around 18z and clearing the CWA by 00z. Pooling of sub inversion
moisture should allow boundary layer to hold upper 60s to lower 70s
dew points, but slightly warmer temps aloft will also be slipping
eastward just ahead of upper trough. Question also remains on how
much morning activity could blossom ahead of the front to interfere
with destabilization process. For the most part, shear parameters
are far from ideal for a larger severe threat, with greater deep
layer values 35-50 knots lagging behind the frontal boundary.
However, suggestion is that could be a small corridor near the front
across northwest Iowa where 0-3km shear reaches 20-30 knots and deep
layer values approach 45 knots. Convective mode would appear to be
fairly mixed for our area, perhaps a few supercell structures along
the front, but likely quite linear before long. Severe threat would
be focused on isolated large hail and damaging wind for parts of
southwest Minnesota through northwest Iowa. Timing will be limited
on the back side by frontal passage, which should provide a clean
ending to the threat.

Precipitation threat should have dwindled across even the eastern
CWA by 00z, as frontal boundary is driven eastward very quickly.
Winds could remain a bit brisk overnight, especially north of I-90
as wave keeps things stirred up a bit. Sunday a classic mixing day
to the southwest of upper wave, with 25 to 35 knots of wind in upper
mixed layer, especially near/north of I-90. Mixing may be a bit more
challenged toward northeastern Nebraska as flow weakens southward,
but temps off surface would still suggest a vast coverage of
temperatures in the upper 80s to lower 90s.  Do get some afternoon
relative humidity to fall to 20 to 30 percent in areas west of the
James River to combine with wind potential, but green enough to keep
fire danger concerns fairly low for established vegetation.

Winds will decouple to lighter southwest fairly quickly Sunday
evening, but will watch progression of secondary backdoor-type
frontal boundary overnight, trending winds toward northerly.  While
the airmass is very dry, dynamics in jet entrance region suggest
keeping an eye on perhaps a rogue storm threat during later Sunday
night toward the Missouri valley in frontal gradient.  Cooler air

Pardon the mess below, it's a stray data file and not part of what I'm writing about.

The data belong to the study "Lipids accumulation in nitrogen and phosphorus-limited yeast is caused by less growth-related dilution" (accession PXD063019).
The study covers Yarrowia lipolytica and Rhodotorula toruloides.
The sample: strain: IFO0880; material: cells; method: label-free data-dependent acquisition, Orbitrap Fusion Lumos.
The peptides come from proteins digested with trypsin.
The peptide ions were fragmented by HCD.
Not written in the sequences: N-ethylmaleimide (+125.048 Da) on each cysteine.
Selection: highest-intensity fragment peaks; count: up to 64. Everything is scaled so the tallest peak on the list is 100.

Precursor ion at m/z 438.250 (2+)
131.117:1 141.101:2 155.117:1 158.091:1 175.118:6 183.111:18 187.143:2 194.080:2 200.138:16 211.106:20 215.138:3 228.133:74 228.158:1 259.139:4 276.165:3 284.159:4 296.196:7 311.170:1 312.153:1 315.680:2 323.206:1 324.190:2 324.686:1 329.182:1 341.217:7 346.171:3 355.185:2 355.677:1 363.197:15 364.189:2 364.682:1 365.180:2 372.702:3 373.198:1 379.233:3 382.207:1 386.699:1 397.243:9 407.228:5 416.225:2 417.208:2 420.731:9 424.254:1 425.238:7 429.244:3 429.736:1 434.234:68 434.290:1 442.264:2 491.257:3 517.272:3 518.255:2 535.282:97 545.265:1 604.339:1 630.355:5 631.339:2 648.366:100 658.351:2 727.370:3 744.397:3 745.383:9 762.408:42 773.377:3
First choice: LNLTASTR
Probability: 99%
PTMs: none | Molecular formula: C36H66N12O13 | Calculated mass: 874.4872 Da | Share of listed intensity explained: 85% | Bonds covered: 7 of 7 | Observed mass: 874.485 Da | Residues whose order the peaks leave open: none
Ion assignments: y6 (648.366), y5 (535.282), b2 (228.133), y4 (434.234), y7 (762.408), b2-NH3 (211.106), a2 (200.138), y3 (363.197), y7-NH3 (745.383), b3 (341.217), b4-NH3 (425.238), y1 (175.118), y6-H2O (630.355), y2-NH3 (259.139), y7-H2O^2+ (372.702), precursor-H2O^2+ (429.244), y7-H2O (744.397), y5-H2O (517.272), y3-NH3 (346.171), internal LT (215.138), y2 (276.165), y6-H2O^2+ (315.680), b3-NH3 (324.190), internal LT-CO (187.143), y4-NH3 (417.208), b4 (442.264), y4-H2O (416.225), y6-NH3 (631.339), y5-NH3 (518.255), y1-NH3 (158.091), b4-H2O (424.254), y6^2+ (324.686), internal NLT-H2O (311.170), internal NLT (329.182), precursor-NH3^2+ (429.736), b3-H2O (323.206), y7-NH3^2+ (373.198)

filters in on Monday with up to around 10 degrees cooling from a
toasty Sunday.

Working beyond Monday, gradually amplifying upper pattern with
western ridge and eastern trough through midweek. Several
disturbances seen dropping through the pattern across the northern
plains.  While there are subtle differences in timing and track,
there are enough similarities in the pattern to suggest a better
chance for thunderstorms within the Tuesday night through Wednesday
period as induce a decent lower-level southerly inflow on back side
of cool surface ridge, with some lesser chances buffering around in
space/time.  For the time, better chances will cover the Missouri
valley, as areas further north/east toward southwest Minnesota will
need to overcome a drier trajectory.

For the most part, high temps will reside on the cooler side of
normal this week in the 70s to around 80, although some moderation
suggested by Friday.

&&

.AVIATION...(For the 12Z TAFS through 12Z Saturday morning)
Issued at 635 AM CDT Fri Jun 24 2016

VFR conditions will prevail through the TAF period, although MVFR
ceilings may briefly nudge into areas near Highway 71 between KMWM
and KSPW very early in the period.

Isolated elevated thunderstorms will be possible near and south of
I-90 corridor late tonight after 15/06z, though coverage/location
far too uncertain to include in KFSD/KSUX TAFs at this time. These
sites will see low level wind shear develop overnight as well, in
response to increasing 40-45kt low level jet after 04z.

&&

.FSD Watches/Warnings/Advisories...
SD...None.
MN...None.
IA...None.
NE...None.
&&

$$

SHORT TERM...JH
LONG TERM...Chapman
AVIATION...JH